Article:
How to use a positive focus to inspire and engage your team
The New Zealand All Blacks Rugby Team recently won two Rugby World Cup tournaments back to back, the only team on the planet to do that. There were many contributing factors, one of which was their ability to focus only on the positive.
Over a period of 12 years – as a team – they developed the positivity focused culture responsible for driving their success. They gave no time or energy to all the things that went wrong (apart from identifying that they were regrettable), instead they kept their attention and training focused clearly on what would make them great. They found opportunities to congratulate each other when things were going right and when things were not going as well as they might like, they supported each other to stick to their team values and stay on course for success, knowing success would come as long as they paid attention to the important stuff.
This positivity focused state doesn’t come naturally, it must be nurtured and cultivated as a daily practice.
Noticing the negative as a survival mechanism.
It’s easy to notice when things aren’t going how you want. We humans are programmed to detect when things are off or wrong; our ancestors kept themselves alive by constantly scanning their environment for danger. It really could be a matter of life or death if they missed the sound of nearby predator or weren’t vigilant at discerning between a poisonous plant and a similar looking edible one. We can assume they also noticed when things were good, but their survival depended on noticing when they weren’t.
The same survival programs are still alive in us today as part of our instinct and default mechanisms. Even in our modern world, we are wired to notice the problems and try to get rid of, fix or improve them. In doing so, we frequently miss the positives right under our noses.
Negativity in the workplace
The leader who focuses too much on problems will fail to inspire their people. When you lead people you must be able to take a balanced overview of the reality of the situation; identifying all the positives and negatives – all the good stuff as well as the parts that need work.
People need to be appreciated for what they do well. They feel good when their skills and efforts are acknowledged, recognized and valued. This is what engages them to do more and strive for even better results. If they receive only negative feedback about where they are lacking, they quickly lose motivation. Feeling unappreciated and ‘never good enough’, they are more likely to show up to work lethargic and apathetic than energized and committed. They do less productive work, waste more time and complain more.
How to develop your Positivity Scanner
The skilled leader knows how to give people the right amount of positive feedback to raise their enthusiasm and just enough challenge to improve on the areas that most need development. Here are some actionable steps:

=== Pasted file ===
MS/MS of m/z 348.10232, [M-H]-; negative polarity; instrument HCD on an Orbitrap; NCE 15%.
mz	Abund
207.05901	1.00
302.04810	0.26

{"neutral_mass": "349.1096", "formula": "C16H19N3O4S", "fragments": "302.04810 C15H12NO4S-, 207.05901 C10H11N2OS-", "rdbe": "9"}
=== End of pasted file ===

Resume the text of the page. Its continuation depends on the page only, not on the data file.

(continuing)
1. Catch people doing things right. Rather than noticing when people are getting it wrong, look for ways they are getting it right and acknowledge them for it.
When giving positive feedback, let the person know what impact their action has on you and the organisation. Be authentic. Talk about how their positive action fits with your values. For example, ‘Janet, can I just say how much I appreciate receiving your report on time – I really value efficiency and teamwork and you holding up your part of this project in this way helps us all meet the targets. Thanks.’
2. Send a note. If you want to really underline something good in an employee, send them a note of appreciation when you notice them doing well. You would be surprised how often they might reread it, many people are starved of feeling valued.
3. Give more positive than negative. To help people stay motivated to grow, make sure the balance is tipped toward more positive feedback than negative. If you have several issues you’d like to resolve with an employee, carefully think about which of them would have the biggest positive impact on the overall situation and have them focus on that first. Other improvements can come later. Think of it as paying into someone’s Emotional Bank Account to keep a healthy balance there.
It takes effort to work against our intrinsic habit of noticing the negative but we can train ourselves to pay attention to the whole spectrum of any situation. There are always positives to notice even in difficult situations. With practice, you will find that you will notice them more and more, which helps you to feel more balanced and happy too. In fact, being able to find a positive aspect in any situation will help you build your own resilience to change and stress.
Talk to us if you'd like to become a positivity focused leader.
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